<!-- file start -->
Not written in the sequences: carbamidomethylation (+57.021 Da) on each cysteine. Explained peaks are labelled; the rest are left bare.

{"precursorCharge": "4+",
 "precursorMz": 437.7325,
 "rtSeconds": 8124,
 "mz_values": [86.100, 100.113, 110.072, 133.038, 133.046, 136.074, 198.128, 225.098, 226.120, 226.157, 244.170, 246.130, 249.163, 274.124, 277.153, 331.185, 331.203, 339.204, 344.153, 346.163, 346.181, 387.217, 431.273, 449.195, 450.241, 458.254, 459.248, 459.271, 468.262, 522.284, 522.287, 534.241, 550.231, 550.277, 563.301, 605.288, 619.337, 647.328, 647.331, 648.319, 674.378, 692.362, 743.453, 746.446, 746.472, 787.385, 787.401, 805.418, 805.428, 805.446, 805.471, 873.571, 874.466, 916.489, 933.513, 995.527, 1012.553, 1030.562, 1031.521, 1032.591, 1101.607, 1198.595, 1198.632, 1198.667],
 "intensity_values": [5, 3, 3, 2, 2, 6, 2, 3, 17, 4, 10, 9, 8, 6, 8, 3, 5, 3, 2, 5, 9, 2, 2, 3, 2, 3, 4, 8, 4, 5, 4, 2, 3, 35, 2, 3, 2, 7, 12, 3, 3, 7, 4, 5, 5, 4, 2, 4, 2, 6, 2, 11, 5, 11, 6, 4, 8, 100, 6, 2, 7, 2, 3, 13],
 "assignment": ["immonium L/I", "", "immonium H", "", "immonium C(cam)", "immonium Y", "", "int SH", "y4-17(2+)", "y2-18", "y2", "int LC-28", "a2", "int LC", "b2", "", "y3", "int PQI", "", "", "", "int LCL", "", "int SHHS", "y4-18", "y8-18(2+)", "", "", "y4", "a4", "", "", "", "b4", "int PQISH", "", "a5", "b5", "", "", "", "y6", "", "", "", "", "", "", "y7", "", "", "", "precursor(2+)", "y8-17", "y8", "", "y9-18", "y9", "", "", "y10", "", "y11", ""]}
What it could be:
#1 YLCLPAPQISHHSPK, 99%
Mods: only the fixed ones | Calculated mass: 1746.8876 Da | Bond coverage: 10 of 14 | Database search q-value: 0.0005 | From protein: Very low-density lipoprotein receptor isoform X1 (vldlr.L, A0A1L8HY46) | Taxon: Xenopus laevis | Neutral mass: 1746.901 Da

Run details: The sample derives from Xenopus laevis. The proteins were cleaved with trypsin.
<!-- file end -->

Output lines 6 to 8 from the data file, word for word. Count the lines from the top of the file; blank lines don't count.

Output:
 "intensity_values": [5, 3, 3, 2, 2, 6, 2, 3, 17, 4, 10, 9, 8, 6, 8, 3, 5, 3, 2, 5, 9, 2, 2, 3, 2, 3, 4, 8, 4, 5, 4, 2, 3, 35, 2, 3, 2, 7, 12, 3, 3, 7, 4, 5, 5, 4, 2, 4, 2, 6, 2, 11, 5, 11, 6, 4, 8, 100, 6, 2, 7, 2, 3, 13],
 "assignment": ["immonium L/I", "", "immonium H", "", "immonium C(cam)", "immonium Y", "", "int SH", "y4-17(2+)", "y2-18", "y2", "int LC-28", "a2", "int LC", "b2", "", "y3", "int PQI", "", "", "", "int LCL", "", "int SHHS", "y4-18", "y8-18(2+)", "", "", "y4", "a4", "", "", "", "b4", "int PQISH", "", "a5", "b5", "", "", "", "y6", "", "", "", "", "", "", "y7", "", "", "", "precursor(2+)", "y8-17", "y8", "", "y9-18", "y9", "", "", "y10", "", "y11", ""]}
What it could be: